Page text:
Uhry won an Oscar for his 1989 film adaptation of Driving Miss Daisy, which starred Jessica Tandy and Morgan Freeman. His other stage writing credits include The Last Night of Ballyhoo and the libretto for Parade, both of which won Tony Awards.
This new revival of Driving Miss Daisy is directed by David Esbjornson and ran at Broadway’s Golden Theatre from 25 October 2010 to 9 April 2011, earning Redgrave a Best Actress nomination at this year’s Tony Awards. It runs at Wyndham’s Theatre from 5 October to 17 December 2011 (previews from 26 September).
It’s interesting to see Driving Miss Daisy done now because times have changed. When the play was written and performed originally people on both sides of the Atlantic knew about the civil rights movement because they had lived through it.
But now it’s history and many of the audience who see it will know who Martin Luther King is but they might not know exactly what the period represented. So it’s the same play but it’s mounted slightly differently, with clear visual reference to King so the audience can more easily acclimatise themselves to what’s going on.
But I wouldn’t want it to seem overly educative in purpose. I just want people to get their money’s worth and get a glimpse into lives that were going on in that period. The play is really about my family – my grandmother and her driver, and my childhood in Atlanta. It’s all based on truth.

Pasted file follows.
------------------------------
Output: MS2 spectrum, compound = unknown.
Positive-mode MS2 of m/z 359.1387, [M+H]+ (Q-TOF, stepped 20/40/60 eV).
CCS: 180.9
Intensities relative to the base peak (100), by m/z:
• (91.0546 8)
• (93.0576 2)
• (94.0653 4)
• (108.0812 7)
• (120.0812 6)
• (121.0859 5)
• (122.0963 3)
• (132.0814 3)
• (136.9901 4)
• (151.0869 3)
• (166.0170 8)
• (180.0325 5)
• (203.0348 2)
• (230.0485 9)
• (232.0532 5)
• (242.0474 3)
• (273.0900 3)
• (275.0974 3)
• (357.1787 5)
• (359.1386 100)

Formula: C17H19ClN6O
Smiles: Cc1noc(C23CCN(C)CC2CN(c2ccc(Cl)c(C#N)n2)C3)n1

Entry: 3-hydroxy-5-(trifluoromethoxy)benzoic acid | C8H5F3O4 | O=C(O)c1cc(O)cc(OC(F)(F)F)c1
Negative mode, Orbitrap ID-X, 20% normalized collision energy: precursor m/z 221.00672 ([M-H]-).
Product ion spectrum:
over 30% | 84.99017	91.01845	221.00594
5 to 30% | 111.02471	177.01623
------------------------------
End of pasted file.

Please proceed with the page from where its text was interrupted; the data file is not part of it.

It’s still astounding to me that it became such a hit. I had no idea when I was writing this little three-character play that anybody outside the realm of Atlanta would appreciate it. But I’ve learned in the intervening years that everybody had a grandmother, everybody had a relationship with their mother, and everybody, even if they didn’t have a driver, had a relationship in their life that was somewhat similar. Miss Daisy seems to have worked her way into the lexicon somehow, and that’s something you certainly can’t buy.
I’ve been extremely fortunate to have some real greats playing the parts over the years. I’ve certainly had the cream of the British acting crop, with Jessica Tandy playing Miss Daisy in the film, Joan Plowright on television, Wendy Hiller in the original West End production, and now Vanessa. And there are no better actors that I know of than Morgan Freeman and James Earl Jones – they’re both completely different in the part but both valid in their interpretations.
It saddens me that even with a black President of the United States there is still a lot of prejudice against Blacks, and against Jews, against everybody. Unfortunately I think it’s part of the human condition – we’re all prejudiced one way or another. But the thing I tried to do in the play was to write about three people who weren’t politicians, they weren’t orators, they weren’t trying to change the world. They just, in their own small way, got better.
Driving Miss Daisy runs at Wyndham's Theatre until 17 December 2011 (previews from 26 September).
- Alfred Uhry was speaking to Theo Bosanquet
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